For the City of Halifax, we do have registers of infectious disease cases from the Board of Health, opens a new window. The lists include the following patient information: name, street address, disease, results, fumigation, school, and general remarks, and include small pox, scarlet fever, tuberculosis, and some instances of “influenza” or “flue.”

There is a gap in the Halifax Board of Health minutes, opens a new window from 1870-1920, so we only have the minutes from the tail end of the pandemic, where the minutes show discussion over which hospitals the Board of Health may be able to use as infectious disease hospitals as needed.

This type of information, combined with later Board of Health minutes and the Tuberculosis Hospital records, opens a new window show the legacy of the Spanish Flu, and the ways in which provincial and municipal governments began to concern themselves with the prevention of disease. 

Since we found in the Board of Control minutes that the Board of Health wanted to close schools for a period of time, I checked the Halifax Board of School Commissioners minutes. These minutes are an especially valuable resource because they are typically quite detailed.

For instance, there are several entries pertaining to the Board of Health’s request to use the Oxford School as an Infectious Diseases Hospital.

Ultimately, sometimes a search of the archival records here at the Municipal Archives leads to records at other places, such as the Nova Scotia Museum’s virtual exhibit on the pandemic, opens a new window and Allan Marbles lecture, opens a new window on the Spanish Flu in Nova Scotia.

Both of these sources rounded out some of my knowledge of not just what happened, but who was in charge of handling the response to the pandemic in Nova Scotia. Halifax Mayor Arthur C. Hawkins was a doctor and the coroner for Halifax County, and likely understood the severity of the outbreak better than most. Unfortunately our records for the Halifax Mayor’s office, opens a new window only begin at 1922, and the correspondence we have does not include any letters about the Spanish Flu.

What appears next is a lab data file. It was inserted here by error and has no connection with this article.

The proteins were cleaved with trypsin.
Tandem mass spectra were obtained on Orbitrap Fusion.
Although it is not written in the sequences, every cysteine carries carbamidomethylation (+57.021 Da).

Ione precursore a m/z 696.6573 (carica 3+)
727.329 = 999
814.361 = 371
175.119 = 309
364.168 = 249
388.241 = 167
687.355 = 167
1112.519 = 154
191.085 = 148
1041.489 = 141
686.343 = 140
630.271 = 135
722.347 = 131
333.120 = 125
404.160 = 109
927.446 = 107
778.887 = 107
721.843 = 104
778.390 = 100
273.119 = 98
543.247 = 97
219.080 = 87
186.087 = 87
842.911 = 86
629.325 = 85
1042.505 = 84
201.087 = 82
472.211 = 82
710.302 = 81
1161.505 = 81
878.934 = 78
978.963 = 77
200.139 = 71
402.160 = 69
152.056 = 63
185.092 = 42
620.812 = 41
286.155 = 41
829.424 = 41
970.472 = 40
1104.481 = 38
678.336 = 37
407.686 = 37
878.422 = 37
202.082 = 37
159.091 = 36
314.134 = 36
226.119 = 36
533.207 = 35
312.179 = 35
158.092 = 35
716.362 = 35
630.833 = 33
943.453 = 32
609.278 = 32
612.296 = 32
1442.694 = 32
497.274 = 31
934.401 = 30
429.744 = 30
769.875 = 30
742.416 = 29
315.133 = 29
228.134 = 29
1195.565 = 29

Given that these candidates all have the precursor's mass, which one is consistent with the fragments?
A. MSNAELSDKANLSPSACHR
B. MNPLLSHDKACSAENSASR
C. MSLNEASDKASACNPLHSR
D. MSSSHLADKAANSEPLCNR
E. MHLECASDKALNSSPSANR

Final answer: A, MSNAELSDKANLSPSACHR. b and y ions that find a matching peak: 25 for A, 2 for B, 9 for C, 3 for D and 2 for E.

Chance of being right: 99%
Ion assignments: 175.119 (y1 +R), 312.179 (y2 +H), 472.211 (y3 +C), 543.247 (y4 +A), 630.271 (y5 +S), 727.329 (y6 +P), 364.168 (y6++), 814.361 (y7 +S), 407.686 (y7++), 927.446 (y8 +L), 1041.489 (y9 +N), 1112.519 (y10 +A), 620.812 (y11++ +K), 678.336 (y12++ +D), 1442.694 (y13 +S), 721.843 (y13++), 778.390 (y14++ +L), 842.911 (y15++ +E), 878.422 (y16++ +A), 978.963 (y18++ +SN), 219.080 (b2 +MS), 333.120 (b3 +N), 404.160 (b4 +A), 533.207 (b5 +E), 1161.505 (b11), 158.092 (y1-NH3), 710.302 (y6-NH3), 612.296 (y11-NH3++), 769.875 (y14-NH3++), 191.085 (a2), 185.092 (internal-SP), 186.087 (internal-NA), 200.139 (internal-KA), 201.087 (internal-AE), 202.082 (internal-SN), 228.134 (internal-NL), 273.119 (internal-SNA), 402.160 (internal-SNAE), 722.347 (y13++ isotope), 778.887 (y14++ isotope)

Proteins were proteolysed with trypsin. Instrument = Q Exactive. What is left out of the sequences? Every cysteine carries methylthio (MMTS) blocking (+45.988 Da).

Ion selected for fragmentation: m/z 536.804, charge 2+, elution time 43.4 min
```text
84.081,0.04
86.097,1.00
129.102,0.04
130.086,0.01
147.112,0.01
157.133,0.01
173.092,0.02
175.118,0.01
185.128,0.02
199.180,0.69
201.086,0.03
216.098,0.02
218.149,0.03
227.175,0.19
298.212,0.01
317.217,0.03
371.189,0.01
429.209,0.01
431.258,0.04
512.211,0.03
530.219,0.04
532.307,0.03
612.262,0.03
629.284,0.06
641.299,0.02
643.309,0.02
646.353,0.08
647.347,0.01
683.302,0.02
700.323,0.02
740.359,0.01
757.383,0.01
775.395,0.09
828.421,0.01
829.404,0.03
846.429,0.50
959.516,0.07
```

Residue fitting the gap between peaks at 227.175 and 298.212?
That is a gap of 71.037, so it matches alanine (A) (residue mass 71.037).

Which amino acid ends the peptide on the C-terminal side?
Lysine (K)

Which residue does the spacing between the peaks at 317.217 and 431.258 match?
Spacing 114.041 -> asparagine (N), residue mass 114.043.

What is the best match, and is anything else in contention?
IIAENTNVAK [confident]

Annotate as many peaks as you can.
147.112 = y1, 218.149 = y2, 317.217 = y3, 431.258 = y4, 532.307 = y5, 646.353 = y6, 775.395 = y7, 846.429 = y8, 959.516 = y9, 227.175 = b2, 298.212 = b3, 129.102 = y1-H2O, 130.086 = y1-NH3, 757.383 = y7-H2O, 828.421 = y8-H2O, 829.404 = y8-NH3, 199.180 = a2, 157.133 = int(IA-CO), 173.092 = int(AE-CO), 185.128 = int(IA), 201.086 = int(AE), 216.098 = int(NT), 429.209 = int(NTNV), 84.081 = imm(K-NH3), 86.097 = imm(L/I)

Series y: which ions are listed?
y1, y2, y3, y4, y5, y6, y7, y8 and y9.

Since the Board of Health minutes are missing from this time period, and they appear to be the records that would give us the most complete picture of how and why decisions were made regarding the Spanish Flu in Halifax, Dartmouth, and the County of Halifax, we must turn to other historical sources. The Board of Health needed to get the word out about the severity of the pandemic, what measures to follow, and let people know when there was going to be a lockdown. Unlike today, where we have the benefit of live press conferences and up-to-the-minute news on our phones, this information was predominantly communicated by newspaper in 1918-1920.

For instance, Dartmouth Council on January 31, 1922 notes “Bulletins received from Provincial Health Officer re prevention of influenza. Clerk authorized to have same published in Dartmouth Patriot as news.” Unfortunately, the Archives doesn’t have submissions to Dartmouth Council from this time period, but the Nova Scotia Archives and the Halifax Public Libraries do have historical newspapers. HPL has given a glimpse into some of these newspaper stories and bulletins in their earlier blog post on the Spanish Flu, opens a new window.

Looking for Spanish Flu records in the Halifax Municipal Archives was an exercise in the kind of patience often needed to do archival research, and a reminder that you’re never going to find everything you need in one place. Very few complete records have survived from that time period, though we are always looking for additions to our holdings.

[1] Nova Scotia Museum., opens a new window